I'm having a hard time finding a simple and short consent phrase for the GDPR. I'm also trying to bundle that with the terms and conditions consent, and maybe with the cookie consent (The app does not work without any of those).

Do you guys have any examples?

Seems weird I can't find any, since the regulation will be in effect in less than two months.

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    Maybe that's the reason you can't find any examples - it's not in effect for 2 months. And most places won't be immediately compliant either. That was also the case for the cookie law when that was introduced. – JonW Mar 28 '18 at 12:32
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    yeah, but this one has numbers on it ($), i was expecting people to be a bit more preoccupied – Bobby Tables Mar 28 '18 at 12:33
  • Note that functional cookies do not need consent. No need to ask for those :) – Yates Jun 27 '18 at 15:06
  • So what happened? What wording did you end up using? – ralien Feb 28 '19 at 13:06
  • Seems like you need legal advice, before you need ux advice – qoba Mar 4 '19 at 8:46

I ended up using this format:

enter image description here

Not ideal, but it serves its purpose.


A goal of GDPR is to reduce bundled consent. You should be splitting out Terms and Conditions and cookie consent.

See here:

Unbundled: consent requests must be separate from other terms and conditions. Consent should not be a precondition of signing up to a service unless necessary for that service.

View source

  • in this case, all are mandatory and necessary, can't proceed without, so i don't see a problem with bundling them. What the regulation recommends is unbundling the consent if there are separate scopes for the data processing, so you can choose what you let the processor do with your data. thank you for your response. that would be the ideal setup if i'd have lots of space and the number of clicks wouldn't affect conversion. – Bobby Tables Mar 29 '18 at 11:41
  • GDPR wrecks usability as it's just a bigger and more complicated box which pops up in front of the page which the user is trying to read... Basic rule of UX: don't make the users think. – PhillipW Jul 27 '18 at 22:14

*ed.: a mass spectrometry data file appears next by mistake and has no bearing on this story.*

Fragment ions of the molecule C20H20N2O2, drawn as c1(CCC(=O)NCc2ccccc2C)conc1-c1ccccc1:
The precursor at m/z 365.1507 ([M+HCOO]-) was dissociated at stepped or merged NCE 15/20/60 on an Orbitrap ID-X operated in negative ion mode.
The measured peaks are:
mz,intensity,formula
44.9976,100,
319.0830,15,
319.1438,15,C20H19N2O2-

GDPR defines conditions for proper consent in Article 7 and recited in Recital 32, which could be helpful:

Consent should be given by a clear affirmative act establishing a freely given, specific, informed and unambiguous indication of the data subject’s agreement to the processing of personal data relating to him or her, such as by a written statement, including by electronic means, or an oral statement. This could include ticking a box when visiting an internet website, choosing technical settings for information society services or another statement or conduct which clearly indicates in this context the data subject’s acceptance of the proposed processing of his or her personal data. Silence, pre-ticked boxes or inactivity should not therefore constitute consent. Consent should cover all processing activities carried out for the same purpose or purposes. When the processing has multiple purposes, consent should be given for all of them. If the data subject’s consent is to be given following a request by electronic means, the request must be clear, concise and not unnecessarily disruptive to the use of the service for which it is provided.

Basically, whichever way you choose that lets users understand what they consent to, works. But you definitely should not bundle data processing with you terms and conditions.

@Bobby Tables's suggestion is what I usually go for, but you also should consider using "I consent to..." instead of "I agree to..." as agreeing could mean more like two sides agreeing on something, whereas consenting is one side giving explicit permission to the other side, which GDPR seems to enforce. But that might be a cultural/language thing, so think of whichever way best communicates what you want from the user in accordance to GDPR.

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